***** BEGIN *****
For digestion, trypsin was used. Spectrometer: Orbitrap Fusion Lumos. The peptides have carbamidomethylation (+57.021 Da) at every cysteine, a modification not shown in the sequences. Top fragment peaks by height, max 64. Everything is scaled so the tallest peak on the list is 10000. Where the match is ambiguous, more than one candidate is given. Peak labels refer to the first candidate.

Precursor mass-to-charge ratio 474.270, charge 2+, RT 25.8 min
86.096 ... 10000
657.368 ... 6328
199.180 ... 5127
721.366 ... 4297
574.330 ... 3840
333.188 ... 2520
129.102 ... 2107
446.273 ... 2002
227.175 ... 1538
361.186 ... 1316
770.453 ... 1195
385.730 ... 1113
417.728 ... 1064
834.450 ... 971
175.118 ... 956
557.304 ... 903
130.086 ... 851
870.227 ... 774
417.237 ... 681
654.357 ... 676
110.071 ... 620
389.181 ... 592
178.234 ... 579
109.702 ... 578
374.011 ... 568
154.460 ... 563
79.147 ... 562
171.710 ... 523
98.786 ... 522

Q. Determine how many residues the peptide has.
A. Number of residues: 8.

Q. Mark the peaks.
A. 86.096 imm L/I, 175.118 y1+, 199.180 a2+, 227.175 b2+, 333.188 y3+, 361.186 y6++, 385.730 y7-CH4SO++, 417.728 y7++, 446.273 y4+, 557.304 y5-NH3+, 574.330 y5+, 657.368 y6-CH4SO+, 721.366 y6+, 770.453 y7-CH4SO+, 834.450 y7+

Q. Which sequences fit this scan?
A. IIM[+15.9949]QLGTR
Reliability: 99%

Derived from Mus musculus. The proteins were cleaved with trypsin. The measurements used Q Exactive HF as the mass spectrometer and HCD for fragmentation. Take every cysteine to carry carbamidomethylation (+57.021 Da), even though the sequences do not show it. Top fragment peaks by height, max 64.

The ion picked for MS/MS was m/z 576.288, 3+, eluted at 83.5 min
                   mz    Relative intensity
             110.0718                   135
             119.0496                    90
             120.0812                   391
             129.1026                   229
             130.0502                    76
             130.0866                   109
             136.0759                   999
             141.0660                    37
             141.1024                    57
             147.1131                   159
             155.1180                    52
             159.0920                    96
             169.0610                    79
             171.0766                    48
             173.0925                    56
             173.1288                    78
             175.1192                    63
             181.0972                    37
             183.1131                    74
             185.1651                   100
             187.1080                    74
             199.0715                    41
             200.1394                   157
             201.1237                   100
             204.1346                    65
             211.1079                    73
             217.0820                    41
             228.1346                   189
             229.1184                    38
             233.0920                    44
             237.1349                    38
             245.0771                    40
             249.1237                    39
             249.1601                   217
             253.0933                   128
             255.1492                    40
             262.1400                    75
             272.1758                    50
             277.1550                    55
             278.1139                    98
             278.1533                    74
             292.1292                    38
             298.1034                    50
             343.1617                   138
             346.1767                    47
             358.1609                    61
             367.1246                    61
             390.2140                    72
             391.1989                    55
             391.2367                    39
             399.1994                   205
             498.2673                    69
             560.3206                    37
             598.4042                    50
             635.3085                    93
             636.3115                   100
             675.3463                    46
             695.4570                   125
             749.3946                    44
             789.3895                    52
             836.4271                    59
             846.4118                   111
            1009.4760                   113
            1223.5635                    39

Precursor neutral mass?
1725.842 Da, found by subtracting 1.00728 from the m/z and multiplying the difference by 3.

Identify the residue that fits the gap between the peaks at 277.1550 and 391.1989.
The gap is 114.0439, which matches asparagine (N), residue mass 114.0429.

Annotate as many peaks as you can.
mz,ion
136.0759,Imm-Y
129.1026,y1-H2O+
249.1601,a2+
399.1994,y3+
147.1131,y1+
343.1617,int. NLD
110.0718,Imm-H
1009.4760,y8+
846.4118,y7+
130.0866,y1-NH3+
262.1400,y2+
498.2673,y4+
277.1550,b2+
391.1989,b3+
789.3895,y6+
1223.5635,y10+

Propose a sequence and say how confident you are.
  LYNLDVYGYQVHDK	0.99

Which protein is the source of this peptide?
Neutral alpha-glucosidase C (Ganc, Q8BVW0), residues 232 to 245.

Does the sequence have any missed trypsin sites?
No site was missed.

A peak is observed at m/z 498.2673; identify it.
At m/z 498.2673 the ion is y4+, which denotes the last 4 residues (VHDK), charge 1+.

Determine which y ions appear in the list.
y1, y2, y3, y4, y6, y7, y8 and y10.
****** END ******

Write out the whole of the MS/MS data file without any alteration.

For digestion, trypsin was used. Spectrometer: Orbitrap Fusion Lumos. The peptides have carbamidomethylation (+57.021 Da) at every cysteine, a modification not shown in the sequences. Top fragment peaks by height, max 64. Everything is scaled so the tallest peak on the list is 10000. Where the match is ambiguous, more than one candidate is given. Peak labels refer to the first candidate.

Precursor mass-to-charge ratio 474.270, charge 2+, RT 25.8 min
86.096 ... 10000
657.368 ... 6328
199.180 ... 5127
721.366 ... 4297
574.330 ... 3840
333.188 ... 2520
129.102 ... 2107
446.273 ... 2002
227.175 ... 1538
361.186 ... 1316
770.453 ... 1195
385.730 ... 1113
417.728 ... 1064
834.450 ... 971
175.118 ... 956
557.304 ... 903
130.086 ... 851
870.227 ... 774
417.237 ... 681
654.357 ... 676
110.071 ... 620
389.181 ... 592
178.234 ... 579
109.702 ... 578
374.011 ... 568
154.460 ... 563
79.147 ... 562
171.710 ... 523
98.786 ... 522

Q. Determine how many residues the peptide has.
A. Number of residues: 8.

Q. Mark the peaks.
A. 86.096 imm L/I, 175.118 y1+, 199.180 a2+, 227.175 b2+, 333.188 y3+, 361.186 y6++, 385.730 y7-CH4SO++, 417.728 y7++, 446.273 y4+, 557.304 y5-NH3+, 574.330 y5+, 657.368 y6-CH4SO+, 721.366 y6+, 770.453 y7-CH4SO+, 834.450 y7+

Q. Which sequences fit this scan?
A. IIM[+15.9949]QLGTR
Reliability: 99%

Derived from Mus musculus. The proteins were cleaved with trypsin. The measurements used Q Exactive HF as the mass spectrometer and HCD for fragmentation. Take every cysteine to carry carbamidomethylation (+57.021 Da), even though the sequences do not show it. Top fragment peaks by height, max 64.

The ion picked for MS/MS was m/z 576.288, 3+, eluted at 83.5 min
                   mz    Relative intensity
             110.0718                   135
             119.0496                    90
             120.0812                   391
             129.1026                   229
             130.0502                    76
             130.0866                   109
             136.0759                   999
             141.0660                    37
             141.1024                    57
             147.1131                   159
             155.1180                    52
             159.0920                    96
             169.0610                    79
             171.0766                    48
             173.0925                    56
             173.1288                    78
             175.1192                    63
             181.0972                    37
             183.1131                    74
             185.1651                   100
             187.1080                    74
             199.0715                    41
             200.1394                   157
             201.1237                   100
             204.1346                    65
             211.1079                    73
             217.0820                    41
             228.1346                   189
             229.1184                    38
             233.0920                    44
             237.1349                    38
             245.0771                    40
             249.1237                    39
             249.1601                   217
             253.0933                   128
             255.1492                    40
             262.1400                    75
             272.1758                    50
             277.1550                    55
             278.1139                    98
             278.1533                    74
             292.1292                    38
             298.1034                    50
             343.1617                   138
             346.1767                    47
             358.1609                    61
             367.1246                    61
             390.2140                    72
             391.1989                    55
             391.2367                    39
             399.1994                   205
             498.2673                    69
             560.3206                    37
             598.4042                    50
             635.3085                    93
             636.3115                   100
             675.3463                    46
             695.4570                   125
             749.3946                    44
             789.3895                    52
             836.4271                    59
             846.4118                   111
            1009.4760                   113
            1223.5635                    39

Precursor neutral mass?
1725.842 Da, found by subtracting 1.00728 from the m/z and multiplying the difference by 3.

Identify the residue that fits the gap between the peaks at 277.1550 and 391.1989.
The gap is 114.0439, which matches asparagine (N), residue mass 114.0429.

Annotate as many peaks as you can.
mz,ion
136.0759,Imm-Y
129.1026,y1-H2O+
249.1601,a2+
399.1994,y3+
147.1131,y1+
343.1617,int. NLD
110.0718,Imm-H
1009.4760,y8+
846.4118,y7+
130.0866,y1-NH3+
262.1400,y2+
498.2673,y4+
277.1550,b2+
391.1989,b3+
789.3895,y6+
1223.5635,y10+

Propose a sequence and say how confident you are.
  LYNLDVYGYQVHDK	0.99

Which protein is the source of this peptide?
Neutral alpha-glucosidase C (Ganc, Q8BVW0), residues 232 to 245.

Does the sequence have any missed trypsin sites?
No site was missed.

A peak is observed at m/z 498.2673; identify it.
At m/z 498.2673 the ion is y4+, which denotes the last 4 residues (VHDK), charge 1+.

Determine which y ions appear in the list.
y1, y2, y3, y4, y6, y7, y8 and y10.